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Unemployment levels are bad, no matter what the numbers say

Business

Forget the official unemployment rate; it’s not working either _ that was the clear message from economists today after the jobless rate fell despite the east coast lockdowns.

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The Australian Bureau of Statistics unemployment rate came in at 4.5 per cent nationally (down 0.1 per cent) and 5.3 per cent in Queensland (up 0.1 per cent).

But that’s because of the woeful picture shown by workforce numbers. About 147,000 people lost their jobs in August and the participation rate fell dramatically.

Because the workforce shrunk the unemployment rate appeared better, but it was a long way from reality. The reason people left the workforce was not necessarily because there were no jobs but because the lockdowns prevented them from participating.

ANZ said the unemployment rate would continue to rise and peak after restrictions were lifted.

IFM economist Alex Joiner said the unemployment rate was not a true indicator while AMP Capital’s Shane Oliver said a better guide was underutilisation which increased to almost 14 per cent.

Full time jobs in Queensland fell by 24,000, part time jobs were similar to the previous month and the number of Queenslanders unemployed increased from 145,000 to 148,000.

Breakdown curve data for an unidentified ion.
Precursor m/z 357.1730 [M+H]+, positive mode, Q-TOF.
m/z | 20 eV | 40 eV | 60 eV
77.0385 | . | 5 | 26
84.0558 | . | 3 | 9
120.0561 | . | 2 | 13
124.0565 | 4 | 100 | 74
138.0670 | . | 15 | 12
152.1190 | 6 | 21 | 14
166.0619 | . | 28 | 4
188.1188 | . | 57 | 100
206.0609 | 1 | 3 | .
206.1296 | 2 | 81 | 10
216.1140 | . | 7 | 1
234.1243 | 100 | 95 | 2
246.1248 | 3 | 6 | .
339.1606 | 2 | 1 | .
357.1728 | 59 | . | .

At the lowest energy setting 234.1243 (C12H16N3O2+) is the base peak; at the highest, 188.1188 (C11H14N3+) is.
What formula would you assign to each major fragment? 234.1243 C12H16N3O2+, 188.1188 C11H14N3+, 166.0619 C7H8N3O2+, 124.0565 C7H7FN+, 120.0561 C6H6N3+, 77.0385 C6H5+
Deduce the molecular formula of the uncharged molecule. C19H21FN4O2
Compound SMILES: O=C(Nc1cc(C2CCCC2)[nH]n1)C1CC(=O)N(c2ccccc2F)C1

Conus Consultancy economist Pete Faulkner said despite only limited lock-downs in Queensland the story was similar to the southern states.

“Employment fell by 29,800, participation dropped by 0.7 percentage points and the headline unemployment rate lifted only slightly to 5.3 per cent (from 5.2 per cent),’’ Faulkner said. 

“Perhaps surprisingly, hours worked per capita fell even faster in Queensland than nationally; down 5.4 per cent from July. 

“At this stage suffice to say that the effective unemployment rate in Australia is more than 7 per cent while in Queensland it is closer to 6 per cent.’’

He said the number of people who worked zero hours _those who are employed but not working _ in Queensland also increased but remains well behind the national level which had increased 180 per cent since May.

The ABS also issued population data showing that Queensland gained 43,900 people for the year to March while Victoria lost 42,900.

With 12 months of COVID-19 international travel restrictions in place, net overseas migration was down by 334,000 people compared with the previous year. Arrivals decreased more sharply (-81 per cent) than departures (-45 per cent) over the period.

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